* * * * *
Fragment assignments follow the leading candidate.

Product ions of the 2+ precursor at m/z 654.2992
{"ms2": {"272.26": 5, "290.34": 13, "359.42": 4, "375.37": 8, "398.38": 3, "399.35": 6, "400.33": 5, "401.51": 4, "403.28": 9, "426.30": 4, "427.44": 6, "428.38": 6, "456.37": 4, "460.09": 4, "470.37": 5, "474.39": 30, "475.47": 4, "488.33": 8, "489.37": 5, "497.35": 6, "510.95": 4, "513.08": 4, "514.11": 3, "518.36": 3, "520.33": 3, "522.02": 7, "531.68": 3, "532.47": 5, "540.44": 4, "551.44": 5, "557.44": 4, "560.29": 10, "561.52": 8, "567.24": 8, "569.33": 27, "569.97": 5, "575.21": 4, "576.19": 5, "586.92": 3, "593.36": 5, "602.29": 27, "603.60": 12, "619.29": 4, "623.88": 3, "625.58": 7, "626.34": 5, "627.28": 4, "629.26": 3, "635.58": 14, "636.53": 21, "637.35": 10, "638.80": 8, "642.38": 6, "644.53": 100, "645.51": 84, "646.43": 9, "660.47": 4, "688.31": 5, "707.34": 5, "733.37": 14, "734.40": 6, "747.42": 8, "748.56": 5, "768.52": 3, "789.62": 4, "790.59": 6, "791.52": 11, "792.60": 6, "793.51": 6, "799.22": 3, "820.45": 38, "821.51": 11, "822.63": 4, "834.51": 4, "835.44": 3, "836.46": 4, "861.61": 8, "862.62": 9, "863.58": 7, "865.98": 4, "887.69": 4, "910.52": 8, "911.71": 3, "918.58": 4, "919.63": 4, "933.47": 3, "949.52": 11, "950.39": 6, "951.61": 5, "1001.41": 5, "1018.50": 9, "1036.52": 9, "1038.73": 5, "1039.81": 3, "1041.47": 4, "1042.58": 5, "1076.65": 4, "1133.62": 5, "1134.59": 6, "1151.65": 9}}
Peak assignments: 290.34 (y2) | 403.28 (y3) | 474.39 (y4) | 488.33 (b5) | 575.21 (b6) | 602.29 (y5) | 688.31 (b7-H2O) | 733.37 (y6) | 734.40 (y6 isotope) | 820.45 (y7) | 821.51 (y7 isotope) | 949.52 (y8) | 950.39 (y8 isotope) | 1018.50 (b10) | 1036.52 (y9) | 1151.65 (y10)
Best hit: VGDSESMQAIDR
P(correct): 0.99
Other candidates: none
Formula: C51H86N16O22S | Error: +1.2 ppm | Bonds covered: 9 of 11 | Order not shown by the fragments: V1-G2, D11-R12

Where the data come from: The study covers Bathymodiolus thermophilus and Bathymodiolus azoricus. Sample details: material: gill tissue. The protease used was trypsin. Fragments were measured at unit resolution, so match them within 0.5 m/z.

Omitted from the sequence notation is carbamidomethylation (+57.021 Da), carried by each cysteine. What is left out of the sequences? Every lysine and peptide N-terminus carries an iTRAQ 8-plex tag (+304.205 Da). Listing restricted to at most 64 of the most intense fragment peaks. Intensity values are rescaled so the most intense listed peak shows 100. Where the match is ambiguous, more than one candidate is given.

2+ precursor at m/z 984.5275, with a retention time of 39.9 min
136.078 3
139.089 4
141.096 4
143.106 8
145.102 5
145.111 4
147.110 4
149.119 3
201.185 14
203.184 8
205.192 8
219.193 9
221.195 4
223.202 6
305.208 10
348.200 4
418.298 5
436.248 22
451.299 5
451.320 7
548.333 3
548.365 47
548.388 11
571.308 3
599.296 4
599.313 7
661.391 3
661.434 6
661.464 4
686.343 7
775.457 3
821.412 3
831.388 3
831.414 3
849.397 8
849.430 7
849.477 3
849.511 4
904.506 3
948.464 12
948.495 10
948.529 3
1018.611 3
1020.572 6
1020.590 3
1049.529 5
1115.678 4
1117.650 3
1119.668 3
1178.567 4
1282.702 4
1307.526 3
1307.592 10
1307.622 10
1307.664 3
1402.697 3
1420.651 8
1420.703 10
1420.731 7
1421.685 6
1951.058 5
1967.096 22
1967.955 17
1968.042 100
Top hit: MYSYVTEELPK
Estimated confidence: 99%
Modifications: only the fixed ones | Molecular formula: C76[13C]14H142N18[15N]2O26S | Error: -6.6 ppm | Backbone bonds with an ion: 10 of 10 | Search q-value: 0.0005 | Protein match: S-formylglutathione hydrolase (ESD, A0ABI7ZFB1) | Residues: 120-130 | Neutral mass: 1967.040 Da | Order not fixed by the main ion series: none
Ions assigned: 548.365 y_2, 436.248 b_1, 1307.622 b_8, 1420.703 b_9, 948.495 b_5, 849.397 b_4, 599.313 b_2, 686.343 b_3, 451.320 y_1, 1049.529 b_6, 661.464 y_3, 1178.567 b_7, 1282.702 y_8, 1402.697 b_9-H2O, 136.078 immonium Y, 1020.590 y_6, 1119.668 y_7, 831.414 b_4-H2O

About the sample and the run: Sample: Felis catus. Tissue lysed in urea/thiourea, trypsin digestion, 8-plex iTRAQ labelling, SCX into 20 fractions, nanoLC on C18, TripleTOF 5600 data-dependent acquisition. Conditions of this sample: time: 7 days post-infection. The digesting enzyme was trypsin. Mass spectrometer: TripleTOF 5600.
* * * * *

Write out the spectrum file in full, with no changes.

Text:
Fragment assignments follow the leading candidate.

Product ions of the 2+ precursor at m/z 654.2992
{"ms2": {"272.26": 5, "290.34": 13, "359.42": 4, "375.37": 8, "398.38": 3, "399.35": 6, "400.33": 5, "401.51": 4, "403.28": 9, "426.30": 4, "427.44": 6, "428.38": 6, "456.37": 4, "460.09": 4, "470.37": 5, "474.39": 30, "475.47": 4, "488.33": 8, "489.37": 5, "497.35": 6, "510.95": 4, "513.08": 4, "514.11": 3, "518.36": 3, "520.33": 3, "522.02": 7, "531.68": 3, "532.47": 5, "540.44": 4, "551.44": 5, "557.44": 4, "560.29": 10, "561.52": 8, "567.24": 8, "569.33": 27, "569.97": 5, "575.21": 4, "576.19": 5, "586.92": 3, "593.36": 5, "602.29": 27, "603.60": 12, "619.29": 4, "623.88": 3, "625.58": 7, "626.34": 5, "627.28": 4, "629.26": 3, "635.58": 14, "636.53": 21, "637.35": 10, "638.80": 8, "642.38": 6, "644.53": 100, "645.51": 84, "646.43": 9, "660.47": 4, "688.31": 5, "707.34": 5, "733.37": 14, "734.40": 6, "747.42": 8, "748.56": 5, "768.52": 3, "789.62": 4, "790.59": 6, "791.52": 11, "792.60": 6, "793.51": 6, "799.22": 3, "820.45": 38, "821.51": 11, "822.63": 4, "834.51": 4, "835.44": 3, "836.46": 4, "861.61": 8, "862.62": 9, "863.58": 7, "865.98": 4, "887.69": 4, "910.52": 8, "911.71": 3, "918.58": 4, "919.63": 4, "933.47": 3, "949.52": 11, "950.39": 6, "951.61": 5, "1001.41": 5, "1018.50": 9, "1036.52": 9, "1038.73": 5, "1039.81": 3, "1041.47": 4, "1042.58": 5, "1076.65": 4, "1133.62": 5, "1134.59": 6, "1151.65": 9}}
Peak assignments: 290.34 (y2) | 403.28 (y3) | 474.39 (y4) | 488.33 (b5) | 575.21 (b6) | 602.29 (y5) | 688.31 (b7-H2O) | 733.37 (y6) | 734.40 (y6 isotope) | 820.45 (y7) | 821.51 (y7 isotope) | 949.52 (y8) | 950.39 (y8 isotope) | 1018.50 (b10) | 1036.52 (y9) | 1151.65 (y10)
Best hit: VGDSESMQAIDR
P(correct): 0.99
Other candidates: none
Formula: C51H86N16O22S | Error: +1.2 ppm | Bonds covered: 9 of 11 | Order not shown by the fragments: V1-G2, D11-R12

Where the data come from: The study covers Bathymodiolus thermophilus and Bathymodiolus azoricus. Sample details: material: gill tissue. The protease used was trypsin. Fragments were measured at unit resolution, so match them within 0.5 m/z.

Omitted from the sequence notation is carbamidomethylation (+57.021 Da), carried by each cysteine. What is left out of the sequences? Every lysine and peptide N-terminus carries an iTRAQ 8-plex tag (+304.205 Da). Listing restricted to at most 64 of the most intense fragment peaks. Intensity values are rescaled so the most intense listed peak shows 100. Where the match is ambiguous, more than one candidate is given.

2+ precursor at m/z 984.5275, with a retention time of 39.9 min
136.078 3
139.089 4
141.096 4
143.106 8
145.102 5
145.111 4
147.110 4
149.119 3
201.185 14
203.184 8
205.192 8
219.193 9
221.195 4
223.202 6
305.208 10
348.200 4
418.298 5
436.248 22
451.299 5
451.320 7
548.333 3
548.365 47
548.388 11
571.308 3
599.296 4
599.313 7
661.391 3
661.434 6
661.464 4
686.343 7
775.457 3
821.412 3
831.388 3
831.414 3
849.397 8
849.430 7
849.477 3
849.511 4
904.506 3
948.464 12
948.495 10
948.529 3
1018.611 3
1020.572 6
1020.590 3
1049.529 5
1115.678 4
1117.650 3
1119.668 3
1178.567 4
1282.702 4
1307.526 3
1307.592 10
1307.622 10
1307.664 3
1402.697 3
1420.651 8
1420.703 10
1420.731 7
1421.685 6
1951.058 5
1967.096 22
1967.955 17
1968.042 100
Top hit: MYSYVTEELPK
Estimated confidence: 99%
Modifications: only the fixed ones | Molecular formula: C76[13C]14H142N18[15N]2O26S | Error: -6.6 ppm | Backbone bonds with an ion: 10 of 10 | Search q-value: 0.0005 | Protein match: S-formylglutathione hydrolase (ESD, A0ABI7ZFB1) | Residues: 120-130 | Neutral mass: 1967.040 Da | Order not fixed by the main ion series: none
Ions assigned: 548.365 y_2, 436.248 b_1, 1307.622 b_8, 1420.703 b_9, 948.495 b_5, 849.397 b_4, 599.313 b_2, 686.343 b_3, 451.320 y_1, 1049.529 b_6, 661.464 y_3, 1178.567 b_7, 1282.702 y_8, 1402.697 b_9-H2O, 136.078 immonium Y, 1020.590 y_6, 1119.668 y_7, 831.414 b_4-H2O

About the sample and the run: Sample: Felis catus. Tissue lysed in urea/thiourea, trypsin digestion, 8-plex iTRAQ labelling, SCX into 20 fractions, nanoLC on C18, TripleTOF 5600 data-dependent acquisition. Conditions of this sample: time: 7 days post-infection. The digesting enzyme was trypsin. Mass spectrometer: TripleTOF 5600.